• Sure, I knew I’d be hiking about 25 or 26 miles round trip to the top of “America’s Mountain,” the inspiration for the writing of “America the Beautiful.”
  • Yeah, I knew it would require most of my waking hours that day.
  • Absolutely, I was up for a walk up through three distinct ecological life zones (Montane, Spruce-fir and alpine).

It wasn’t until I hiked up alongside of JJ, a 20-something from Denver who’s in the Colorado Mountain Club, about 5 miles up that I really understood the accomplishment of day-hiking it.  The young man filled me in.

Pikes Peak, Barr Trail, 14er, mountain, summit, hike, peak, Colorado, Colorado Springs, Manitou Springs

First summit hike of Pikes Peak by Barr Trail, September 2006

Pikes Peak by Barr Trail is marathon-length, the longest approach of any of Colorado’s famed 14ers (+14,000 peaks).  It also has the greatest elevation gain of any approach; from the trailhead in Manitou Springs to the summit, you climb approximately 7,500 vertical feet.

Among more than 50 qualifying Colorado peaks, Pikes ranks 30th at 14,110ft above sea level.  So, it’s not even close to being the highest.

It’s also not the most technical.  In fact, it’s probably the least technical.  Barr Trail is a Class 1 walk-up, about as simple a summit hike as you’ll find.

It’s also insanely civilized.  To call Barr Trail heavily used is a gross understatement, even by 14er standards.  There’s Barr Camp halfway up, where many hikers spend the night, purchase t-shirts, eat a pancake breakfast or pick up a bottled drink.  The summit itself is a tourist’s delight, designed to satisfy all those who drive up the Pikes Peak Highway or ride up the Pikes Peak Cog Railway.  In addition to a huge gift shop, replete with the requisite “Got Oxygen” t-shirts, summit house offers a snack bar and fresh donut stand.  Note: in addition to hiking it, I’ve been up by (rental) car and by cog railway.

So, what’s the difference between my initial go at it and what I’m preparing for tomorrow?  I don’t keep a list, but I’d guess I’ve climbed a couple dozen mountains since my day-hike of Pikes Peak.  So what’s the big deal?

I’ll call it the mental aspect of endurance.  It’s a little more in my head now.  I’m thinking too much about it.  It’s shaping up as more of a mental challenge than a physical one.

It’s going to be a long day – probably 12 or 13 hours of hiking.  I’m going to start before sunrise.  I’m certain to have blisters by the end of the day (even though I plan to switch between shoes and boots near treeline).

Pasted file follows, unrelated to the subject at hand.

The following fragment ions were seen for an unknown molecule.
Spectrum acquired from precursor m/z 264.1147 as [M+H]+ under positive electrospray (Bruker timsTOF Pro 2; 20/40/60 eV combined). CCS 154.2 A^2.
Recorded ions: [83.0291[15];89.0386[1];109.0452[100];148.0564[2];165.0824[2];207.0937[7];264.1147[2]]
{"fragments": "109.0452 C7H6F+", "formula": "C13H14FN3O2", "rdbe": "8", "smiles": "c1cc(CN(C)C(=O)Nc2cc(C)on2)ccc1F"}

I’m not going up the much shorter Crags route on the west side of the mountain.  I’m not splitting the hike in half with by staying overnight at Barr Camp.  I’m not hiking up, then catching a ride back down in a car or on the train.

Instead, I’m heading up as fast as I can, buying a Gatorade in the summit house, seeing how full the parking lot is, then hauling all the way back down and out (the hike down’s different, but it isn’t easy).  I’m already wondering how tired and sore I might be as I head in to work on Monday morning.

To feel a little more prepared, I put on my boots and a full pack and did The Incline this morning.  And to think … last time, I simply decided on a Thursday afternoon that Saturday’s weather looked good, so I should head up that mountain in my back yard.

All kinds of Pikes Peak photos from my Flickr photo stream are here.

Positive Outcome from Dubious Marketing Ploy

A note on a dubious markeing ploy …

I’m “friends” with Colorado Governor Bill Ritter on Facebook.  I’m not sure how or when this happened, but, as a positive consequence, I get some useful info about goings-on at the state level.  Because of this “relationship,” I was treated to this in my Facebook News Feed yesterday morning:

Zeitgeist Movement Colorado tags Governor Bill Ritter on Facebook

Zeitgeist Movement Colorado tags Governor Bill Ritter

Like many of his 4,868 other “friends,” I watched the video out of curiosity alone.  “We are all connected” … sounds interesting!

As it turns out, the Governor appeared nowhere in this video, which was a fascinating production – particularly the audio mix.  Among those who did appear, probably without their knowledge or permission, were Bill Nye the Science Guy, Neil deGrasse Tyson (PBS), Carl Sagan and Richard Fenynman.  The video became repetitive, running about 2:00 too long.

Obviously, the tagging of the Governor by a member of the movement was a tactic to get attention – a “spray and pray” effort to cast a message as widely as possible by whatever means available with the hope that a target will be struck.  The downside: this runs against new, targeted, permission-based marketing principles.  The lamentable upside: it actually works …  I’m writing about it right now (!?).

So what is this Zeitgeist Movement that made its way into my consciousness by way of a dubious marketing ploy?  They seem to have semi-laudable but wildly impractical goals/ideals.  They call for a “sustainable social design” built on a “resource-based economy.”  Those are nice-sounding phrases.  It’s all based on the life’s work of industrial designer and social engineer Jaques Fresco.

I say it’s “laudable” because their critique of the status quo is harsh, highlighting the ugliest things about the way we live, work and “prosper.”  Also laudable are emphases on: world as singular organism, humans as singlular family, dependence upon healthy environment, natural processes, and the scientific method.  Per their intro video, they endorse the “humane application of science and technology to social design and decision making.”

I judge it “impractical” because it seeks a complete and fundamental redesign of all the world’s social and economic structures; its coming to pass seems wholly impossible given human nature.